In the aspect of spirituality, HMI organizes gatherings of their clients with pastors for weekly Staff Devotion and Retreats, so to help clients with values enrichment, especially making them equipped for the problems they may encounter with their businesses or with their personnel. This is a chance for clients to learn about the corporate values of the company, essentially allowing the corporate values to permeate business relationships.

While HMI has been providing opportunities for its clients to advance their businesses, its work has also helped in building local communities among clients and their areas of operation. From the usual follow-up meetings with their account officers, it has also started celebrating members’ birthdays to build rapport among members and recognize each member’s importance in their community. During the pandemic, activities were done online. Innovation provides for continual support of their member communities.


HMI has reached beyond its intended locale. Currently, it has two branches, one in General Santos City and another in Isulan, Sultan Kudarat. Its General Santos branch also caters to South Cotabato and Alabel area. Orbil counts as a success their involvement with their clients in Badjao Village, a place which Orbil described as “talagang ayaw pasukin ng microfinance.” Ric says the Badjaos were not favored clients due to biases or prejudice, but HMI took a chance on them. They now see their efforts pay off in the area where small businesses have evolved and grown.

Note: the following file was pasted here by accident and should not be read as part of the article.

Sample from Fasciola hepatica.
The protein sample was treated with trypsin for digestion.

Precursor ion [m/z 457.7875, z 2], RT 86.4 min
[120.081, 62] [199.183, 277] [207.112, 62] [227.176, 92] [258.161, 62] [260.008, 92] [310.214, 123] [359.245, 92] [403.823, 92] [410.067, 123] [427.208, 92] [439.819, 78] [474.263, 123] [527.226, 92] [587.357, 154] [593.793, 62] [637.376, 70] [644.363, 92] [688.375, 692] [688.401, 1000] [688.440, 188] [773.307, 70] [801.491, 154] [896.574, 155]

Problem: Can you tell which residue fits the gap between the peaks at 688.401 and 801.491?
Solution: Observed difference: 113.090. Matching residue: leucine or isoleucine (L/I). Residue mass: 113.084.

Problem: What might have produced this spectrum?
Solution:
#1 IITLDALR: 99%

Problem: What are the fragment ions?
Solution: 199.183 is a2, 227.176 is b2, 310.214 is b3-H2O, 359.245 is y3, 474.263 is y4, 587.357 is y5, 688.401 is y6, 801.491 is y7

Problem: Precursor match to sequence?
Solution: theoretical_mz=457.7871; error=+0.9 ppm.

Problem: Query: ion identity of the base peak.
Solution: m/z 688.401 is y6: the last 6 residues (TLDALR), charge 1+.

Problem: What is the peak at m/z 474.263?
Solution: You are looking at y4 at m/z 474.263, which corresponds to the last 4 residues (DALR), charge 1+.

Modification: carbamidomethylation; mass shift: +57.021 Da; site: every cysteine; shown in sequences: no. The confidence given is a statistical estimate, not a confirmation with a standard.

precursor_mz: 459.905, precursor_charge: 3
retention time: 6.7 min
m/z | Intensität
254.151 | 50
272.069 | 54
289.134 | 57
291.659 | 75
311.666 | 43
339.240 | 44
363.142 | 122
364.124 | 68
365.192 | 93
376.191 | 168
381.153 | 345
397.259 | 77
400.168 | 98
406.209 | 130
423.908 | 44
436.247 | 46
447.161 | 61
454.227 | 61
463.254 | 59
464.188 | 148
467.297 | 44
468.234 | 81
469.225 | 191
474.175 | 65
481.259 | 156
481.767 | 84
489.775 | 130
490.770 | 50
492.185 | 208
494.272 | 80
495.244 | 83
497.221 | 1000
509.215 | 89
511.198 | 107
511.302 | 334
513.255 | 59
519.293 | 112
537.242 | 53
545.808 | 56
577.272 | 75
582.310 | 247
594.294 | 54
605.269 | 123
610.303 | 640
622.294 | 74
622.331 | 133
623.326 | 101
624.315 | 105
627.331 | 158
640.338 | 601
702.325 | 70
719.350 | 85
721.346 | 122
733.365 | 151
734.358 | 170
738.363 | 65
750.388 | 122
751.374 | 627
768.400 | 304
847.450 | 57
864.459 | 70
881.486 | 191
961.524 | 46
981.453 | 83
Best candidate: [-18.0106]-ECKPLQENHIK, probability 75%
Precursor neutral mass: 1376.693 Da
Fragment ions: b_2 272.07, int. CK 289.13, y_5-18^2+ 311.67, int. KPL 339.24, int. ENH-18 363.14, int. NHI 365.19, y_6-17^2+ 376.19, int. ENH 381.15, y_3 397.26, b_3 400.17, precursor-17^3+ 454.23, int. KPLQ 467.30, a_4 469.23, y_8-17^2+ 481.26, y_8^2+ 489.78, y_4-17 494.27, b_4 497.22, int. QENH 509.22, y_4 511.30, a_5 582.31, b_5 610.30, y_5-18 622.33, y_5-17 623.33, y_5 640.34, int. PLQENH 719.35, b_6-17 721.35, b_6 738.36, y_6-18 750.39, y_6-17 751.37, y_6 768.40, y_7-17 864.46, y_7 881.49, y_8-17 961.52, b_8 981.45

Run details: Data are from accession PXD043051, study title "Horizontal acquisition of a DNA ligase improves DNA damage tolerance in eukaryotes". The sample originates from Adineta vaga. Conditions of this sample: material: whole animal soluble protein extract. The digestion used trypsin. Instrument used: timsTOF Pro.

Ric is also particularly proud of their second branch in Isulan, some 100km away from the center of General Santos City. Moreover, through the support of the Foundation for a Sustainable Society, Inc., HMI has expanded to the municipality of M’Lang in Cotabato – a testament to the positive effects of the efforts of HMI to reach out to its clients despite the COVID-19 pandemic.


True to its beginning, HOPE Microfinance Inc. peeks into the future bearing with it lessons from the past. The founders have seen how their products and services and even the businesses of their clients have diversified, changing with the needs of the time. HMI now continues to dream of more varied ways of helping others through microfinance. One dream which Ric talks about is what he calls not just financing but a “complete package.” Ric recalls coming up with this concept remembering the abundance of street food carts in General Santos City. “’Yung food cart is a very good concept kung saan we train them, we supply the products. Ang kailangan na lang nila i-loan ‘yung food cart mismo. Dito kasi ang daming streetfood, ‘yung mga kwek kwek mga ganon, mga siomai. Why not come up with a food cart concept na ‘yun ang ipapahiram namin sa kliyente?” Ric says. Additionally, Ric says, the food cart can serve as an advertisement for HMI and its partners.

HMI also wishes to address the serious problem of street children in its locality, and it is now in its planned expansion of its social responsibility work. Ric proposes a concept of HOPE daycare center, to give hope to less fortunate children.

HMI has high hopes for the future given that, as Ric points out, “Marami tayong pwedeng magawa dito. As long as we [are] able to mobilize our operations well, meron tayong pupuntahan. (There’s a lot we can do. As long as we are able to mobilize our operations well, there will be a future for us.)